The 2020 report released Thursday, January 28, 2021, also rated CDD as number 11 in Sub-Sahara, moving up from its 16th position in the institution’s last report. CDD takes the lead after Ethiopia Policy Studies Institute (PSI) FNA Ethiopia Development Research Center and African Economic Research Consortium (AERC, Kenya) which ranked nine and 10 respectively.
Following CDD on the table of top 15 Sub-Saharan think tanks are the Centre Ivoirien de Recherches Economiques et Sociales (CIRES) (Côte d’Ivoire), Food, Agriculture and Natural Resources Policy Analysis Network (FANRPAN) (South Africa), Centre for Development and Enterprise (CDE) (South Africa) and the Institute for Security Studies (ISS) (South Africa) on 12th, 13th, 14th and 15th positions.
Referred to as the “think tanks’ think tank,” TTCSP said it examines the evolving role and character of public policy research organizations and over the last 30 years, the program has developed and led a series of global initiatives.
In her reaction to the ranking, the Director of CDD, Idayat Hassan, said while this is a pat on the back for the work done by the Centre to strengthen democracy and improve good governance in Nigeria and the West African region, this is also a call to do more.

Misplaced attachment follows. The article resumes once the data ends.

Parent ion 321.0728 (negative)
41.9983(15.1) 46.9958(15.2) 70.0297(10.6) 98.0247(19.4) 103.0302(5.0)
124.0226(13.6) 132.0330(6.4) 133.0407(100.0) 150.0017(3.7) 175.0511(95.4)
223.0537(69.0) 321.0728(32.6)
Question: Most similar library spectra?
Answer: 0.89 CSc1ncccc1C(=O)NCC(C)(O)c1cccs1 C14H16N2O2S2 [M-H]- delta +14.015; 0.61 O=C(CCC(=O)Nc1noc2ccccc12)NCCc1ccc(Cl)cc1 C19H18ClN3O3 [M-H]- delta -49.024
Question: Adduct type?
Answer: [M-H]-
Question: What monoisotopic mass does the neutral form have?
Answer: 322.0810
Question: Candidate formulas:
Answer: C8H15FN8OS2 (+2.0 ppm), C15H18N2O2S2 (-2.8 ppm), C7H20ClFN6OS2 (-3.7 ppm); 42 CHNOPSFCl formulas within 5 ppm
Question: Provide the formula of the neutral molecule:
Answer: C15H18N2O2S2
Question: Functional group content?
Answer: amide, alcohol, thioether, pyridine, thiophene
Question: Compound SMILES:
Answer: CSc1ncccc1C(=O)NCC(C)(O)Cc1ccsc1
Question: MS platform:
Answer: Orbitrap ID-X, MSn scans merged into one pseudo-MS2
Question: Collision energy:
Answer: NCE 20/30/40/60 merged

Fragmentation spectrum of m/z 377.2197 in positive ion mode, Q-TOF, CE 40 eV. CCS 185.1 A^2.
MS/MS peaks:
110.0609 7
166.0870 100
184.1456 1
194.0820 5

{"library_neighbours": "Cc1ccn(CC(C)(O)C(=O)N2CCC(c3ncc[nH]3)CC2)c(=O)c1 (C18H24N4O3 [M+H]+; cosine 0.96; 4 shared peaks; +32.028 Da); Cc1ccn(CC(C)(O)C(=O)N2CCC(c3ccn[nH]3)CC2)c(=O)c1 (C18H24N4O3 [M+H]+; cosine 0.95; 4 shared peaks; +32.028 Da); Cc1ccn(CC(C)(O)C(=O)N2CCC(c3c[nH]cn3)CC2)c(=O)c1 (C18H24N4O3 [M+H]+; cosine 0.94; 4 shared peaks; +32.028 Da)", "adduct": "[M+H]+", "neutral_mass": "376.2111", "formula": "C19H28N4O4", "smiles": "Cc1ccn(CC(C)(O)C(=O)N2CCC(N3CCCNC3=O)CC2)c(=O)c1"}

Hassan said: “This means more and more work for us at the CDD, but the fact remains that we at the Centre will not relent in our effort to promote the values of democracy, peace and human rights in Africa, particularly in the West African sub-region.”
Read more here
How I Lost My Wife, 4 Children To Flood – 50-Year-Old Man Narrates In New Documentary
For 50-years-old butcher, Muhammadu Kabiru Zakari Y’au, the effect of corruption in Nigeria and embezzlement of the Ecological Fund translates to the loss of his entire household.
Y’au, also known as Usama narrating his life-wrenching ordeal in a documentary; Ecological Funds and the Cost of Corruption in Nigeria, virtually screened on Monday, January 25, by the CDD in collaboration with Action Aid Nigeria and Centre for Communication and Social Impact (CCSI), supported by Foreign Commonwealth Development Office (FCDO), said he had gone to the mosque to preach when it started raining.
“They tried calling me to no avail, I went home from the mosque and on getting to my neighbourhood, I saw the mishap caused by the rain,” Y’au said.
According to him, he had met a neighbour who told him that his wife and four kids had been washed away by the flood.
“On approaching my house, I noticed there was no house there anymore, just bare land. I was walking inside the water and the water was up to my chest level. I was going around looking for my family,” Y’au said.
Y’au said upon arrival, some of his brothers came to meet him. They started crying and he joined them in crying, still confused as they walked the community in search of his loved ones.
“We walked to the river all the way to a place near the road that leads to Bauchi. It was there we found the corpse of my daughter, later I got a call that they’ve found my wife’s body too somewhere behind the University of Jos,” he said.
The following day, more bodies were found and Y’au was called to confirm if they were his children.